7. Do you love religious music? Yes.
  8. Can you name one favorite religious song?                                                                      For KING & COUNTRY “Joy”.
  9. What is your favorite verse in the New Testament?                                                      “For God has not given us a spirit of fear, but of power and of love and of a sound mind” (2 Timothy 1:7). Or “Ask and it will be given to you; seek and you will find; knock and the door will be opened to you (Matthew 7:7).
  10. What is your favorite verse in the Old Testament?                                                         “Be strong and courageous. Do not be afraid or discouraged. For the Lord your God is with you wherever you go” (Joshua 1:9).
  11. What day of the week you spend hours in meeting the Lord?                                  More on Sundays, but I try to say a daily thank you.

If you made it to this point, thanks again for reading! If you clicked on any of my links to past posts, I hope you found something that spoke to your heart. If you have extra time, please check out Rhonda, Bryan, Greg, and Brother John Mark.

The Sun Never Says by Hafiz

All this time
The Sun never says to the Earth,

“You owe me.”

What happens
With a love like that,
It lights the whole sky.

Come Sit with Maya Angelou

Sometimes I sit with Maya Angelou. Dr. Maya Angelou. I mean, I sit on my couch with my laptop in my lap, my left knee bent, my left heel tucked under my right butt cheek, and Maya Angelou on YouTube (three and a half minutes below). She is probably the wisest, most accessible, most inspirational person I know. God rest her soul.

I discovered Angelou’s 1969 I Know Why the Caged Bird Sings maybe just five or six years ago, and this book catapulted into the status of my all-time favorite. Since then, I’ve reread it a few times, as much for Angelou’s style as the strength of her story. The title alludes to Paul Laurence Dunbar’s 1895 poem “Sympathy.” In Dunbar’s version, “the caged birds sings” as “a prayer that he sends from his heart’s deep core.” Angelou opens her memoir with herself at age three accompanied by her four-year-old brother Bailey and otherwise unattended on a train from California to live with their Grandmother in Stamps, Arkansas. I believe that was 1932. It’s a coming-of-age story of a little black girl growing up in the Jim Crow South. As a child, Angelou faces racism and trauma and the setback of becoming a sixteen-year-old, single black mother in the year 1944. I guarantee you, someone prayed for that little girl from the heart’s deep core. She would go on to thrive against all odds. I Know Why the Caged Bird Sings begins Angelou’s seven-volume autobiographical series. I still have four to go.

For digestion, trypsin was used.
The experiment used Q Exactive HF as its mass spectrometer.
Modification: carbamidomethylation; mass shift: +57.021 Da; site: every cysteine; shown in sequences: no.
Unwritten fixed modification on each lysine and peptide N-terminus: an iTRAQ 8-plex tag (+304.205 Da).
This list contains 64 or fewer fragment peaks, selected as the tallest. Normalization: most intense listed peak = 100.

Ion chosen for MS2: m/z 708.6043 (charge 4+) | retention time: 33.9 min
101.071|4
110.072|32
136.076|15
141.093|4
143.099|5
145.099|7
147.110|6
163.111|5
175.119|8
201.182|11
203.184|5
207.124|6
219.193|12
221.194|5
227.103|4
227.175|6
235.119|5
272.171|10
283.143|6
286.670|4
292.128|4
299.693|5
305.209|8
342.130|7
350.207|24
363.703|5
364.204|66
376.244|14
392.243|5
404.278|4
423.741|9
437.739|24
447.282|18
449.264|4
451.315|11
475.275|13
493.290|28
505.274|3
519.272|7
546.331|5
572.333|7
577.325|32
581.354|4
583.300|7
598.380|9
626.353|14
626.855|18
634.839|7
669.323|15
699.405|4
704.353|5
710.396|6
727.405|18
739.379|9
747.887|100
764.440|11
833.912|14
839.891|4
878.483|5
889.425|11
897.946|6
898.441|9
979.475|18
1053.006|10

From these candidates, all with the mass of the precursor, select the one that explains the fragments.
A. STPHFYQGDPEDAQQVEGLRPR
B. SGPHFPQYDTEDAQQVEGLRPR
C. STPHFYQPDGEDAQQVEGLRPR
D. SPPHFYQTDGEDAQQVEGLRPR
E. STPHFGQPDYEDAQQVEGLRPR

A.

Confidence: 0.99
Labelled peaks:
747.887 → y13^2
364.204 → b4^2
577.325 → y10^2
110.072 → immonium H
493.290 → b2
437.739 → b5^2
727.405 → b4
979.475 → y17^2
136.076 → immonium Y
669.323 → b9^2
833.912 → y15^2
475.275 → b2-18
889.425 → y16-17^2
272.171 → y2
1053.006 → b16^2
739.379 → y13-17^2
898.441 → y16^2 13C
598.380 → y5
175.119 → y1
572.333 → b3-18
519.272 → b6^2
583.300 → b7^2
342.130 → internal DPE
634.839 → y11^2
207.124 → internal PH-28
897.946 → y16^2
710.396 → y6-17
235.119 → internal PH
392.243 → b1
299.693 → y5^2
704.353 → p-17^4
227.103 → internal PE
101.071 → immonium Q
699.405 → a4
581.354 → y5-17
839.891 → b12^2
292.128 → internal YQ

The Heart of a Woman (1981), fourth in the series, follows Angelou from 1957-1962, from California to New York City, Cairo to Ghana. She arrives in New York as a singer/dancer, joins the Harlem Writers Guild, becomes a civil rights activist, and raises her teenaged son. Angelou is the epitome of determination, only one of the reasons I find myself sitting with her.

Even the Stars Look Lonesome (1997) is a series of essays, a quick little read, published between her fifth and sixth memoirs. She opens up about her marriages, sensuality, sexuality—what it means to be human, American, and a black American. I sit with her in part due to her honesty.

A Song Flung Up to Heaven (2002) is the sixth of the series, and once more the title refers back to Paul Laurence Dunbar’s “Sympathy.” This volume begins as Maya Angelou returns from Africa to the US to work with Malcolm X. As she arrives, she learns that Malcom X has been assassinated, and violence in Watts explodes. She meets Martin Luther King, Jr., who asks her to become his coordinator in the north, and then he is assassinated. A Song Flung Up to Heaven ends as Maya Angelou begins to write the first sentences of I Know Why the Caged Bird Sings. “What you looking at me for. I didn’t come to stay.”

Still on my to-read list:

  • Gather Together in My Name (1974, volume two) follows Maya as a single, teenaged mother sliding down the social ladder into poverty and crime.
  • Singin’ and Swingin’ and Gettin’ Merry Like Christmas (1976, volume three) spans the years of 1949-1955, Angelou’s early twenties and her struggles to support her son, form meaningful relationships, and establish herself in the entertainment world.
  • All God’s Children Need Traveling Shoes (1986, volume five) recounts Angelou’s years in Accra, Ghana between 1962-1965 and her return to the United States. Racism and the journey continue to be themes.
  • Mom & Me & Mom (2013, volume seven) was published shortly before Angelou’s 85th birthday and focuses on her relationship with her mother Vivian Baxter. In earlier volumes (the ones I’ve read anyway), Baxter remains an enigma of sorts, and this final volume fills some gaps. Even though it’s still on my to-read list, I’m inspired that Angelou continued to write until the end of her life. Maya Angelou died in 2014 at the age of 86.

Are you interested in diversifying your reading experiences? Here’s a list of 10 Black Authors Everyone Should Read. Let’s agree to add Paul Laurence Dunbar and make it eleven. I would love to hear from you in the comments.



I know what the caged bird feels, alas!
    When the sun is bright on the upland slopes;   
When the wind stirs soft through the springing grass,   
And the river flows like a stream of glass;
    When the first bird sings and the first bud opes,   
And the faint perfume from its chalice steals—
I know what the caged bird feels!
I know why the caged bird beats his wing
    Till its blood is red on the cruel bars;   
For he must fly back to his perch and cling   
When he fain would be on the bough a-swing;
    And a pain still throbs in the old, old scars   
And they pulse again with a keener sting—
I know why he beats his wing!
I know why the caged bird sings, ah me,
    When his wing is bruised and his bosom sore,—
When he beats his bars and he would be free;
It is not a carol of joy or glee,
    But a prayer that he sends from his heart’s deep core,   
But a plea, that upward to Heaven he flings—
I know why the caged bird sings!

(This post inspired by my friends Rhonda at Pollyanna’s Path and Greg at A Thousand Miles from Kansas for their kindness in award nominations and their understanding of my Q & A rule breaking. When you have a chance, go check out their awesome blogs.)